Business owners face increasing competition to secure highly-skilled graduates, according to research by Universities UK.
The report found that while 440,000 new professional-level jobs were created in 2016, there were only 316,690 first-degree graduates in the UK, leaving a recruitment shortfall of 123,310.
It estimates that by 2030, the UK will face a talent deficit of between 600,000 and 1.2 million workers, affecting employers in both the financial and business services sector and in the technology, media and communications sector.
This skills gap is expected to be driven by new and changing technologies, such as automation, robotics, artificial intelligence and digital technologies.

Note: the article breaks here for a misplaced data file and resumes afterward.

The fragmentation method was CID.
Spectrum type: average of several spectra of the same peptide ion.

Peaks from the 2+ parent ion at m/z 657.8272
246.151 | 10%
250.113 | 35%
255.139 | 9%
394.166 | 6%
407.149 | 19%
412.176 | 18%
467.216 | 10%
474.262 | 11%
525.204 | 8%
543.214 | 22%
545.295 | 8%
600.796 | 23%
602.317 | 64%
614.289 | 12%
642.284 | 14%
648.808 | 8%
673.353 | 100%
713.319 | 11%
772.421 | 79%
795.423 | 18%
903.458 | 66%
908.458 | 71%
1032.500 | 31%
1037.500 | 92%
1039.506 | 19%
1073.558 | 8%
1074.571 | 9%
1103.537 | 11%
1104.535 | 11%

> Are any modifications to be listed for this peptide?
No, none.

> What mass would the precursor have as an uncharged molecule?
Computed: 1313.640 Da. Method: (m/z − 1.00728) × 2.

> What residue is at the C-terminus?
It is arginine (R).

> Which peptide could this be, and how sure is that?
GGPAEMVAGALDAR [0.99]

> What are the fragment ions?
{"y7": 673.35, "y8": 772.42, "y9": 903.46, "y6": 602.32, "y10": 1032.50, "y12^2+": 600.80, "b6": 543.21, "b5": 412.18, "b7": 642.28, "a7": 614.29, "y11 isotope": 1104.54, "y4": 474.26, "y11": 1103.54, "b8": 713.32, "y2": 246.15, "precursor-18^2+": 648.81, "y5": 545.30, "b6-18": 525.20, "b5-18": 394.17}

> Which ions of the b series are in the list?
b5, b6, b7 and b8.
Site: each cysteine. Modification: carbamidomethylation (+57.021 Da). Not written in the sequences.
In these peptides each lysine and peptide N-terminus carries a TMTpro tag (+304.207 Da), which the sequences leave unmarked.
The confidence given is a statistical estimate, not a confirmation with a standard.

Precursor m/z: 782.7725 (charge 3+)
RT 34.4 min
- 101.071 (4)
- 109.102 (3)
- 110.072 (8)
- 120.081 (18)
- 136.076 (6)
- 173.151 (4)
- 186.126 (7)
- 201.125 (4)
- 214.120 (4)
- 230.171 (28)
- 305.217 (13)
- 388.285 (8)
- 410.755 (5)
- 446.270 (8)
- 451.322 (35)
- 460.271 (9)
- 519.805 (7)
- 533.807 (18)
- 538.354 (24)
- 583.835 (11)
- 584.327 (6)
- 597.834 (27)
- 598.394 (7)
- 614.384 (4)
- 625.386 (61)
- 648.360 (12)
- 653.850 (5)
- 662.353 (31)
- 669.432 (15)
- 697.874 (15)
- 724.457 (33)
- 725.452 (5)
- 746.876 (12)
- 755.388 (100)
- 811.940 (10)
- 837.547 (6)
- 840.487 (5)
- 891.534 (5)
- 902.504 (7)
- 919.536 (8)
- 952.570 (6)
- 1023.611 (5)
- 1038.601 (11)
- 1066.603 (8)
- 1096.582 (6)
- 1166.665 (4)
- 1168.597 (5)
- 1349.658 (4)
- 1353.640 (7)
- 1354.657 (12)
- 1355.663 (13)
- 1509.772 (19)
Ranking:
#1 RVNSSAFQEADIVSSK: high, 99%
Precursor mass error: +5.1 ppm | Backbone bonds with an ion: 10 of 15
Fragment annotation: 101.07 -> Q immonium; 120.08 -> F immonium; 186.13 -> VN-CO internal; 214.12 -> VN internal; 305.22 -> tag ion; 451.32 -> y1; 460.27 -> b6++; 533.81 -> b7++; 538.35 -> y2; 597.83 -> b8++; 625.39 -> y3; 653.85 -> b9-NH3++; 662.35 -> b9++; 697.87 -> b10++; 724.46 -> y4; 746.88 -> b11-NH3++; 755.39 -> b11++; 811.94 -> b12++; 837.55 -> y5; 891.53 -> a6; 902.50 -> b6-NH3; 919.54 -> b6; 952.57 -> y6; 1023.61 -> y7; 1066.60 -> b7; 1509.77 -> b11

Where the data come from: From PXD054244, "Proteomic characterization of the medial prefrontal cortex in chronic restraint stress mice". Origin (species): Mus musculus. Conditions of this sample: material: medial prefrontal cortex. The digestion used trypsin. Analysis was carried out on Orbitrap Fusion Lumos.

To meet the rising need for higher-level skills, the report argued that continued higher education and skill upgrading should be promoted among people of all ages.
Edwin Morgan, director of policy at the Institute of Directors, said:
"Not being able to find people with the right skills consistently comes up as a top issue affecting our members, so universities have a crucial role to play in filling this gap.
"A significant factor in the UK's low productivity growth is that firms aren't able to fully adopt and embed new technologies in their business models.
"In many cases this is because they lack the required skills. The government must therefore view education as an integral part of its industrial strategy."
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